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Erickson & Psychosocial Stages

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Erik Erikson, a German psychoanalyst, developed eight psychosocial stages of development that he identified in his book “Childhood and Society,” published in 1950. Each stage offers a challenge and an opportunity for personal growth.

Meeting each challenge successfully results in a confident, productive member of society.

 

Infancy: Trust vs. Mistrust

An infant has basic physical needs: feeding, changing and contact. If these needs are consistently met, the infant develops a sense of hope and a basic trust of the people around him. If these needs are consistently ignored, the infant develops mistrust.

 

Early Childhood: Autonomy vs. Shame

The toddler learns to perform tasks for himself. If his attempts at independence are greeted with praise and his tantrums dealt with firmly, he develops a sense of pride. A child given unreasonable demands, or handled too harshly during this time, is likely to develop shame and doubt in his abilities.

 

Preschool: Initiative vs. Guilt

A preschooler begins to imitate actions of adults, and eventually begins to initiate the activities in creative play. Initiative leads to purpose. Punishments for initiative behavior can lead to guilt and inhibition.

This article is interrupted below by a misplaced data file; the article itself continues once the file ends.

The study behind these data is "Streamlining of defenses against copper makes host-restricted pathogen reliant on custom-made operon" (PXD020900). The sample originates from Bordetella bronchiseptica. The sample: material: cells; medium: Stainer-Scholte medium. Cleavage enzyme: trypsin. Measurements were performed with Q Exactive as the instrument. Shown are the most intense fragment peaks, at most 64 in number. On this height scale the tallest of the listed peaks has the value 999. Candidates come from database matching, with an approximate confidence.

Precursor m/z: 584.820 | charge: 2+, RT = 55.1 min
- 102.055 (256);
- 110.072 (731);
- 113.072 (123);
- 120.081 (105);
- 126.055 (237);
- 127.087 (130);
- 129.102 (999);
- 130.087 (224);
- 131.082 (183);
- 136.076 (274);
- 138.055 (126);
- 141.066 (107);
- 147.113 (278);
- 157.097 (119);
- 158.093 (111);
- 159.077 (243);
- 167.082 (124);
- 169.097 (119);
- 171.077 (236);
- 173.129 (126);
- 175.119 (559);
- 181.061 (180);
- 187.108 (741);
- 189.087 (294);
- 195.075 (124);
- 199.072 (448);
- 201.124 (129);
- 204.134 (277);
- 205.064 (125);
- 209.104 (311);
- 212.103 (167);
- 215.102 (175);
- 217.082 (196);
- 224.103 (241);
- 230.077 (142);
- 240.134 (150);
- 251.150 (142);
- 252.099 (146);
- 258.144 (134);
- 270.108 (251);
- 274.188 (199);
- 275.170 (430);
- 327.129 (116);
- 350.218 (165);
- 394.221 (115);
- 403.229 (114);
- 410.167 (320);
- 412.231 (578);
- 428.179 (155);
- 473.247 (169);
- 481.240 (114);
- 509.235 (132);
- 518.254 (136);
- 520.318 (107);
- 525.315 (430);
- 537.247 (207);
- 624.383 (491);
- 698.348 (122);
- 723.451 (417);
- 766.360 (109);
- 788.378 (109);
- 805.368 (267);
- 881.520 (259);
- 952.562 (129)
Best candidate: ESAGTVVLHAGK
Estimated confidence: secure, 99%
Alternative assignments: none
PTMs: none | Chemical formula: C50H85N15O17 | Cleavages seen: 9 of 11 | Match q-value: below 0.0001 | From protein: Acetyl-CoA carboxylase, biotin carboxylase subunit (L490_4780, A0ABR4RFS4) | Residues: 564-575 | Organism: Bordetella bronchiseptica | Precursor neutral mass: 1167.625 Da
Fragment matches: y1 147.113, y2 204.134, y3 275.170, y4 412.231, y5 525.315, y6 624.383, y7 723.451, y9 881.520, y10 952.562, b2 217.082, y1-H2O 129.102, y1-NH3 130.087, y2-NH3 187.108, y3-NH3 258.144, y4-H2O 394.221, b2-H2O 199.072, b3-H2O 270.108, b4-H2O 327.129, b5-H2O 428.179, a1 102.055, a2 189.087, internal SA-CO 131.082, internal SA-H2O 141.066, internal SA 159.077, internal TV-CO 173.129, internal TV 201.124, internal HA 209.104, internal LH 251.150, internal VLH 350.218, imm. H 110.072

Psychosocial Stages

 

School Age: Industry vs. Inferiority

The school-age child is challenged to develop a sense of competence in the new skills he is learning. If encouraged, he is confident; if discouraged, he feels inferior.

 

Adolescent: Identity vs. Role Confusion

The adolescent must identify his many roles, and integrate these roles into a single personal identity. He is a friend, son, student, employee, and is viewed differently in each of these situations.

He must decide who he is in the face of the social pressures that seek to identify him. An unwavering identity can lead to fanaticism when he refuses to compromise, while having no personal identity can leave him lost.

 

Young Adult: Intimacy vs. Isolation

Intimacy is the ability to love and be loved in relationships. Successfully developing intimacy can lead to fulfilling relationships, but underdeveloped intimacy often leads to isolation.

 

Middle-aged Adult: Generativity vs. Stagnation

Successful individuals often feel generativity, a concern for future generations. This person has made contributions to society, and is now concerned with how the next generation will receive his contributions. Stagnation occurs when an individual is dissatisfied with his achievements.

 

Late Adult: Integrity vs. Despair

Late adulthood is a time of reflection. Integrity is the feeling of contentment and acceptance of aging that results from a meaningful life. Those adults dissatisfied with their accomplishments experience feelings of despair and dread as the end of life nears.

 

My Life a Little Bit Brighter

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